How schools monitor student progress

At a glance

  • Screening can identify at-risk students early.

  • Struggling students need to be tested often to measure their progress.

  • It’s important that schools act on and communicate results to parents.

Chances are when you were in school, report cards were the only way to find out how you were doing. Schools now track and report progress differently and more deeply. Public schools use , , and response to intervention (RTI) to measure progress and ensure that each child’s needs are met.

Practices vary between states and schools. If you don’t understand how your child’s school is tracking progress, you’re not alone! Here’s an overview of the most common testing practices at various ages.

Universal screening and progress monitoring

Most schools now use universal screening and progress monitoring as part of their RTI programs. (In general, schools use RTI programs to help children who are struggling academically or socially.)

Universal screening means every student is tested at least once during the school year. Many schools screen students two or three times per year. This helps schools identify which students need extra help. Students who need extra help are then tested again to track their improvement.

Progress monitoring can be done weekly or only every few months. Whatever framework your school uses, it needs to be systematic and consistent. The school should use the results to shape each child’s curriculum.

The process looks a little different at various grade levels. But the goal is always to identify student needs early and to measure progress often.

Early elementary: Kindergarten through second grade

Schools usually focus on reading readiness and achievement in the early years. Most schools test often and thoroughly at this age. They may use tools called DIBELS (Dynamic Indicators of Basic Early Literacy Skills), AIMSWeb, MAP, or other tools.

These tests identify key skills of early literacy. Such skills include:

  • Letter naming (knowing that the letter A is called by the name “A”)

  • Letter/sound correspondence (knowing that the letter A can sound like the short ă sound, like in mat, and the long ā sound, like in mate)

  • reading (the ability to quickly read common words without sounding them out)

  • (understanding what’s read)

  • Fluent oral reading (reading at a good pace, with a smooth feel)

Schools now test math skills in a similar way in the early elementary years. The focus is on memorizing basic addition, subtraction, and multiplication facts, and understanding basic math concepts.

Middle elementary: Third through fifth grade

Progress monitoring at this age is often less intense, but it’s a critical time to stay on top of it. In third grade, children transition from “learning to read” to “reading to learn.” This means they begin to apply higher-level skills. This is when many kids begin to struggle.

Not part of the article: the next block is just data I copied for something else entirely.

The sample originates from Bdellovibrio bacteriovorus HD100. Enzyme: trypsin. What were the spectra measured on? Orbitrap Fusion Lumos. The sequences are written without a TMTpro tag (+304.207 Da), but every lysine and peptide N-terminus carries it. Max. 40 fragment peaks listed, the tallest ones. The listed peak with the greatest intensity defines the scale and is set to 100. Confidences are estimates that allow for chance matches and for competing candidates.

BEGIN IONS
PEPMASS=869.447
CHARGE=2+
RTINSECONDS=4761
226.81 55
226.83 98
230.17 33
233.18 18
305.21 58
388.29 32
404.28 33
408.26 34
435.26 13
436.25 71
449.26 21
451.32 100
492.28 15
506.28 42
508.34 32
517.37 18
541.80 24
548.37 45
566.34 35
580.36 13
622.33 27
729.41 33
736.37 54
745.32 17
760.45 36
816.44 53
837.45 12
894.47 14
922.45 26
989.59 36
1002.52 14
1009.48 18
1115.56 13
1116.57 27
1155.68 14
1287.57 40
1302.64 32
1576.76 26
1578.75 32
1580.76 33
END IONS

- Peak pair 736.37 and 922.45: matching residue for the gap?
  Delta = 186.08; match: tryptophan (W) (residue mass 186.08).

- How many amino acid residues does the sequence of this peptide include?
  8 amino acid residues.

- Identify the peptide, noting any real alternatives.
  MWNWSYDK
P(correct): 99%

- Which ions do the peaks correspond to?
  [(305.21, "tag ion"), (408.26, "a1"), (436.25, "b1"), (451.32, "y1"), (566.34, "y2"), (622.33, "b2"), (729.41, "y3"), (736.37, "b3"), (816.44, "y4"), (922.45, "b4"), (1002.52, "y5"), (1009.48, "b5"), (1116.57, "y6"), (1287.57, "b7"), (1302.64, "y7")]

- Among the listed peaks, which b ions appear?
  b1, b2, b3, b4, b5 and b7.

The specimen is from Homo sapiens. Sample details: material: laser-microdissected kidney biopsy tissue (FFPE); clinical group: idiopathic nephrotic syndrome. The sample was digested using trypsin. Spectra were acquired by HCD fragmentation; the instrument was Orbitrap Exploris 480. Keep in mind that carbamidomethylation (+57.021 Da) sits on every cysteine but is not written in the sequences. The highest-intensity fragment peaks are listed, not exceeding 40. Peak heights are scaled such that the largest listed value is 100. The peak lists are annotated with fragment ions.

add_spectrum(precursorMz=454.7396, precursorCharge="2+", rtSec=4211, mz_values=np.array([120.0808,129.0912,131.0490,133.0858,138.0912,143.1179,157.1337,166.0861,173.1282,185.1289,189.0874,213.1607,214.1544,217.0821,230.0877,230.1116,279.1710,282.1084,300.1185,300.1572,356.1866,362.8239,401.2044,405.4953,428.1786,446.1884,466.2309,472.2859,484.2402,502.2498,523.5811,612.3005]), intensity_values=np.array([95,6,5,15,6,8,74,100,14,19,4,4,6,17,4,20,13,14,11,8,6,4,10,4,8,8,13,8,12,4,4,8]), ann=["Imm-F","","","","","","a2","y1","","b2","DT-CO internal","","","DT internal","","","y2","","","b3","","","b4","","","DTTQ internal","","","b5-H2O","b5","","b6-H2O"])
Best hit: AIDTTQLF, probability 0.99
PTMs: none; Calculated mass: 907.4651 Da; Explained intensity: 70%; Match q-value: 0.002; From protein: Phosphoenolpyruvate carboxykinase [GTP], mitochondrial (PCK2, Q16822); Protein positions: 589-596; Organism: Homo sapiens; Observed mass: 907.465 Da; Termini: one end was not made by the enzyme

Most statewide testing begins in these grades. Many schools rely heavily on state test scores to identify struggling students.

Reading tests shift to higher-level skills in reading comprehension and vocabulary. Some schools continue to emphasize oral reading fluency, with a focus on speed. You may see reports from school showing how many words per minute your child is reading. If the rate is too slow, your child can get extra support to increase reading speed.

Most screening and monitoring continues to focus on reading. However, math testing has also become popular in recent years. Progress monitoring in math continues to focus on speed in all the basic facts. It may also start to test for understanding fractions and using math reasoning skills.

Many states stop screening and monitoring by mid-elementary school.

Middle school and high school

Most high schools and middle schools measure student success with classroom tests, projects, and homework. Report cards are the primary way of reporting student progress.

Your right to information

Universal screening and progress monitoring in RTI programs has become more common in the last decade. Even so, practices vary between states, districts, and schools. It’s important to know how your school handles the process.

Unfortunately, the progress reports some schools send parents are hard to understand. If you receive a report on your child’s progress but don’t understand it, ask the school to explain it.

You have the right to ask your child’s school to send you progress-monitoring reports on a regular basis. Knowing those scores will help you stay on top of your child’s progress. That way you can address any concerns that need attention.

When you understand how the school is screening and tracking student progress, you can be a better advocate for your child’s needs.

Key takeaways

  • A good system of screening and monitoring can keep students from failing.

  • The process looks different at different ages. But the overall goal is to identify problems early.

  • Don’t hesitate to ask questions about how your school monitors progress. Having a solid understanding will help you better support your child.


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